Röhm Products of America appoints regional sales managers

February 17,2018 - 05:30pm

Röhm Products of AmericaRöhm Products of America, Suwanee, Ga., a provider of clamping and gripping technology for the metalworking industry, has appointed three regional sales managers to support growing sales of the company’s chucks, centers, vises, tool clamping and automation systems, as well as customized solutions for turning, milling, drilling and grinding. Mark Thompson now works with customers in the Midwest; Josh Vanderveer works with customers in Texas, Louisiana, Oklahoma, Arkansas and Kansas; and Jonathan Napier works with customers in Georgia, Florida, Alabama and western Tennessee.

Thompson comes to Röhm with extensive experience providing custom engineered manufacturing solutions to a wide range of companies, from tier one suppliers and jobs shops to first-time users of CNC equipment. A territory sales manager for a leading cutting tool supplier before joining Röhm, his career has spanned decades and includes many other sales engineering positions with leading machine tool and cutting tool providers. He graduated from Southern Illinois University with a degree in mechanical engineering.

Vanderveer also brings solid sales and manufacturing expertise to Röhm and its customers. Prior to joining the company, he also was a territory sales manager for a leading cutting tool supplier, where he was responsible for supporting customers in Oklahoma and Arkansas. He previously served as a senior account executive for a global media company. He earned his bachelor of science in business administration from Oklahoma State University.

Napier joins the team from outside the machine tool industry and brings wide-ranging sales and business experience that will help Röhm’s customers drive business growth and capitalize on new revenue potentials. He has exceptional leadership, organizational and communication skills and previously owned his own business. Napier attended Valdosta State University and Emmanuel College.

“Adding Mark, Josh and Jonathan to our team enables us to strengthen our presence in these regions,” said Matthew Mayer, chief executive officer of Röhm Products of America. “They all bring solid experience and proven success that will help us grow our business and enhance support to our new and existing customers.”

Related Glossary Terms

  • centers


    Cone-shaped pins that support a workpiece by one or two ends during machining. The centers fit into holes drilled in the workpiece ends. Centers that turn with the workpiece are called “live” centers; those that do not are called “dead” centers.

  • computer numerical control ( CNC)

    computer numerical control ( CNC)

    Microprocessor-based controller dedicated to a machine tool that permits the creation or modification of parts. Programmed numerical control activates the machine’s servos and spindle drives and controls the various machining operations. See DNC, direct numerical control; NC, numerical control.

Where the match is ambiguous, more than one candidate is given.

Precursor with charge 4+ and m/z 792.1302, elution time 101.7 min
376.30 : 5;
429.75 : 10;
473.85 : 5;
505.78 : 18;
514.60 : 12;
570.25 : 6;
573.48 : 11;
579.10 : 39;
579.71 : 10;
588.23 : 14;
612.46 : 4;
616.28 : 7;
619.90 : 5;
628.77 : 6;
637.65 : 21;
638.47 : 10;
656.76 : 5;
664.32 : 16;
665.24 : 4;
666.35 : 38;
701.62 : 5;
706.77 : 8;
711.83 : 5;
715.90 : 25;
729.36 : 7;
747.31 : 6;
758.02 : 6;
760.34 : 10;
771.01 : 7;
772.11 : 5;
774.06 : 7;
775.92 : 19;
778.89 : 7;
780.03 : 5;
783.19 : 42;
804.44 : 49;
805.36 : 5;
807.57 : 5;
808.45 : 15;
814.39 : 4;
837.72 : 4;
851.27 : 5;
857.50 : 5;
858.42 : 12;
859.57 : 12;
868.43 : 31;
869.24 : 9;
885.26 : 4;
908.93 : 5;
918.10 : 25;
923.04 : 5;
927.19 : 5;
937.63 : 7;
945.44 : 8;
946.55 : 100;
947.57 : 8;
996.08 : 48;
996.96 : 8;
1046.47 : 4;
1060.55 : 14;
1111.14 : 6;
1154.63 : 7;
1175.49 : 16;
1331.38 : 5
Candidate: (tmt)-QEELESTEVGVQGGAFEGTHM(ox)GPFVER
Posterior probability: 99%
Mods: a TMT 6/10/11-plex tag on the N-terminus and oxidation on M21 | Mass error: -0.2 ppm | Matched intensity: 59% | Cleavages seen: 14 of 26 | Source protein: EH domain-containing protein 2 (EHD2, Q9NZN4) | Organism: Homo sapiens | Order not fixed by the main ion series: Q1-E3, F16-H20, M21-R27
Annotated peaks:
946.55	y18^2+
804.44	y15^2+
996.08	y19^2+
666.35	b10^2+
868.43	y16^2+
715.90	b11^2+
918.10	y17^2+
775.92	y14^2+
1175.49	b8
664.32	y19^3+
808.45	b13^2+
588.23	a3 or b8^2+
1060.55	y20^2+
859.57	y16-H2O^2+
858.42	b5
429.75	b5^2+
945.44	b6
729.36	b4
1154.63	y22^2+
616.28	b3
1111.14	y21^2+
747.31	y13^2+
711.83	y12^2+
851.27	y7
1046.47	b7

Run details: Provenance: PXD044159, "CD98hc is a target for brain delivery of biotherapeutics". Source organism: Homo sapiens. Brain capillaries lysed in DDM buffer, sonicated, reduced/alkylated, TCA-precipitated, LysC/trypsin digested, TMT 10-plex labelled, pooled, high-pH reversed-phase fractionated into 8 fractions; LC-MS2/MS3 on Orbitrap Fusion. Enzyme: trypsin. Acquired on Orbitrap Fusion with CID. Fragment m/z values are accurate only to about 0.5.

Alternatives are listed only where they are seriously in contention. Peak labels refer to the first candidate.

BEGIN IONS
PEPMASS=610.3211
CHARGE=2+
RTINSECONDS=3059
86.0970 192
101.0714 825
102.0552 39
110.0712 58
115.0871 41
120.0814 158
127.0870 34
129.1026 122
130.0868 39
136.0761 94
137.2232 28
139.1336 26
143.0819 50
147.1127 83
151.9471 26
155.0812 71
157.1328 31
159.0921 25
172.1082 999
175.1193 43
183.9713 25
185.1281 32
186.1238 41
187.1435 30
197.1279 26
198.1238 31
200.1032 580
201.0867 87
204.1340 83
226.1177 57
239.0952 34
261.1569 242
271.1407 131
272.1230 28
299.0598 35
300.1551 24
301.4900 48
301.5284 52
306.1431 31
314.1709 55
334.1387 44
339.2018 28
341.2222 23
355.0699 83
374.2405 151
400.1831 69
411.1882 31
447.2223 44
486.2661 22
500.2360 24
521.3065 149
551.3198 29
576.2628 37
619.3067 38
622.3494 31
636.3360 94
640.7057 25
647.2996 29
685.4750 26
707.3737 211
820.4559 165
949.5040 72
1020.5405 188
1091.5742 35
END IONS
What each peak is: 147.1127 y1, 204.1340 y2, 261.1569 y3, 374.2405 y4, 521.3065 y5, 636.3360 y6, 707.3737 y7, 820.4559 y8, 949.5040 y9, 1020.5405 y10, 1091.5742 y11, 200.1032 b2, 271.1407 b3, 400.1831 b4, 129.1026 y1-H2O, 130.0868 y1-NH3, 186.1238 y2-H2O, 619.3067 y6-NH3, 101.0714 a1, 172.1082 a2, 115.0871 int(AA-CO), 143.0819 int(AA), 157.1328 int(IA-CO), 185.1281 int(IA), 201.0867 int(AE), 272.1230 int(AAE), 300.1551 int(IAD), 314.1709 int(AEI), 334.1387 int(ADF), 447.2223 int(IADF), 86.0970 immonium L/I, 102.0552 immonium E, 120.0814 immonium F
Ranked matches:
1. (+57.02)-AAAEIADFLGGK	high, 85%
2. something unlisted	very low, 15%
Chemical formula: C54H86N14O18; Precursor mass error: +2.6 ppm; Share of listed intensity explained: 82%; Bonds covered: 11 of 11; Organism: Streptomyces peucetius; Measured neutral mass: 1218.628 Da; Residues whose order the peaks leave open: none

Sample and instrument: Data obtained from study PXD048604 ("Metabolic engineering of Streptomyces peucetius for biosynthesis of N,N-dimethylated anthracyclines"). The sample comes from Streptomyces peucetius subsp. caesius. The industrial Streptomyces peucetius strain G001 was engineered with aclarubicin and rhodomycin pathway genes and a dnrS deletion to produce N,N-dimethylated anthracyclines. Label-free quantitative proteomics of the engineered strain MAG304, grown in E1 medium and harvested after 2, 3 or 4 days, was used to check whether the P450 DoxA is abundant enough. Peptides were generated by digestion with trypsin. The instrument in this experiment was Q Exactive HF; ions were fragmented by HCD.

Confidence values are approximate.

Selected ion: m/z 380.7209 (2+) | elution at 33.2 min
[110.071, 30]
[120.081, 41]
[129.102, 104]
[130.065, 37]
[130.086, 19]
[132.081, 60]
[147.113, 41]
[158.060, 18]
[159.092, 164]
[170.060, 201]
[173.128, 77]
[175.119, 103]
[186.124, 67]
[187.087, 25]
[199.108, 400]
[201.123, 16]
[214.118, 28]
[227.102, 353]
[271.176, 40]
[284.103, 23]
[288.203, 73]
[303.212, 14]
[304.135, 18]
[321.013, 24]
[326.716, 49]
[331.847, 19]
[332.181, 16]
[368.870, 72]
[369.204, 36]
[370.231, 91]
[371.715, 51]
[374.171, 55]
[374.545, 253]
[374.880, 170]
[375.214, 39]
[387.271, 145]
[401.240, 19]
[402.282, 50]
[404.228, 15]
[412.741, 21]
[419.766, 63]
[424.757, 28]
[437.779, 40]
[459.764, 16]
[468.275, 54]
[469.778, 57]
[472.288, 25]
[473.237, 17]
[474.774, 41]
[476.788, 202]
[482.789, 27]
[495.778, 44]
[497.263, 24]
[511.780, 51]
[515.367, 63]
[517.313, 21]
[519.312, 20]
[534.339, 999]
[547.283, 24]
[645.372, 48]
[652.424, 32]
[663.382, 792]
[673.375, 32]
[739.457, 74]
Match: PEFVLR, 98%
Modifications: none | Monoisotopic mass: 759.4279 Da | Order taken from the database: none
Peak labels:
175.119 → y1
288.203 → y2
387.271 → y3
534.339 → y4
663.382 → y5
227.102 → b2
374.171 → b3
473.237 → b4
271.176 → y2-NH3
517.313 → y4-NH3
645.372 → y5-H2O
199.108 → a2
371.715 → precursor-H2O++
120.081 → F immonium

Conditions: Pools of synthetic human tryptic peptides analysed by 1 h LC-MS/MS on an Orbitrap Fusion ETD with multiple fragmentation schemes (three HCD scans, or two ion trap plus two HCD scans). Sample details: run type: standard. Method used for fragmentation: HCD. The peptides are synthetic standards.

• gang cutting ( milling)

    gang cutting ( milling)

    Machining with several cutters mounted on a single arbor, generally for simultaneous cutting.

  • grinding


    Machining operation in which material is removed from the workpiece by a powered abrasive wheel, stone, belt, paste, sheet, compound, slurry, etc. Takes various forms: surface grinding (creates flat and/or squared surfaces); cylindrical grinding (for external cylindrical and tapered shapes, fillets, undercuts, etc.); centerless grinding; chamfering; thread and form grinding; tool and cutter grinding; offhand grinding; lapping and polishing (grinding with extremely fine grits to create ultrasmooth surfaces); honing; and disc grinding.

  • metalworking


    Any manufacturing process in which metal is processed or machined such that the workpiece is given a new shape. Broadly defined, the term includes processes such as design and layout, heat-treating, material handling and inspection.

  • milling


    Machining operation in which metal or other material is removed by applying power to a rotating cutter. In vertical milling, the cutting tool is mounted vertically on the spindle. In horizontal milling, the cutting tool is mounted horizontally, either directly on the spindle or on an arbor. Horizontal milling is further broken down into conventional milling, where the cutter rotates opposite the direction of feed, or “up” into the workpiece; and climb milling, where the cutter rotates in the direction of feed, or “down” into the workpiece. Milling operations include plane or surface milling, endmilling, facemilling, angle milling, form milling and profiling.

  • turning


    Workpiece is held in a chuck, mounted on a face plate or secured between centers and rotated while a cutting tool, normally a single-point tool, is fed into it along its periphery or across its end or face. Takes the form of straight turning (cutting along the periphery of the workpiece); taper turning (creating a taper); step turning (turning different-size diameters on the same work); chamfering (beveling an edge or shoulder); facing (cutting on an end); turning threads (usually external but can be internal); roughing (high-volume metal removal); and finishing (final light cuts). Performed on lathes, turning centers, chucking machines, automatic screw machines and similar machines.